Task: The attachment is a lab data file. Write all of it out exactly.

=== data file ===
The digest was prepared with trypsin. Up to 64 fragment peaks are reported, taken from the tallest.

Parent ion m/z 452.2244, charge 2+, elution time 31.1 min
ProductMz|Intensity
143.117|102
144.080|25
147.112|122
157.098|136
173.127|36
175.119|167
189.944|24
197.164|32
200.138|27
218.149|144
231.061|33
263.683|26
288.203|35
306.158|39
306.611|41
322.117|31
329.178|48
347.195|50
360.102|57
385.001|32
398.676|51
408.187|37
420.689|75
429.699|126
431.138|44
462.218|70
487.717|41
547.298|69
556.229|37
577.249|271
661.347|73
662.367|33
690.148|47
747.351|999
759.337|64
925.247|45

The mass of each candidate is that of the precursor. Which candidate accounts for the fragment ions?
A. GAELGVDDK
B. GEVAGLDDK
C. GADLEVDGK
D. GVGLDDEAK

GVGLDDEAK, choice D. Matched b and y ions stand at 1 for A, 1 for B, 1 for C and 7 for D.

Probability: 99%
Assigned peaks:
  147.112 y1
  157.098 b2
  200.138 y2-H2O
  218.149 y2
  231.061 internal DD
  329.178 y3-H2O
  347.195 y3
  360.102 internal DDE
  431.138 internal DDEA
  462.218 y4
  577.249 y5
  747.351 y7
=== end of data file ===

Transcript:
The digest was prepared with trypsin. Up to 64 fragment peaks are reported, taken from the tallest.

Parent ion m/z 452.2244, charge 2+, elution time 31.1 min
ProductMz|Intensity
143.117|102
144.080|25
147.112|122
157.098|136
173.127|36
175.119|167
189.944|24
197.164|32
200.138|27
218.149|144
231.061|33
263.683|26
288.203|35
306.158|39
306.611|41
322.117|31
329.178|48
347.195|50
360.102|57
385.001|32
398.676|51
408.187|37
420.689|75
429.699|126
431.138|44
462.218|70
487.717|41
547.298|69
556.229|37
577.249|271
661.347|73
662.367|33
690.148|47
747.351|999
759.337|64
925.247|45

The mass of each candidate is that of the precursor. Which candidate accounts for the fragment ions?
A. GAELGVDDK
B. GEVAGLDDK
C. GADLEVDGK
D. GVGLDDEAK

GVGLDDEAK, choice D. Matched b and y ions stand at 1 for A, 1 for B, 1 for C and 7 for D.

Probability: 99%
Assigned peaks:
  147.112 y1
  157.098 b2
  200.138 y2-H2O
  218.149 y2
  231.061 internal DD
  329.178 y3-H2O
  347.195 y3
  360.102 internal DDE
  431.138 internal DDEA
  462.218 y4
  577.249 y5
  747.351 y7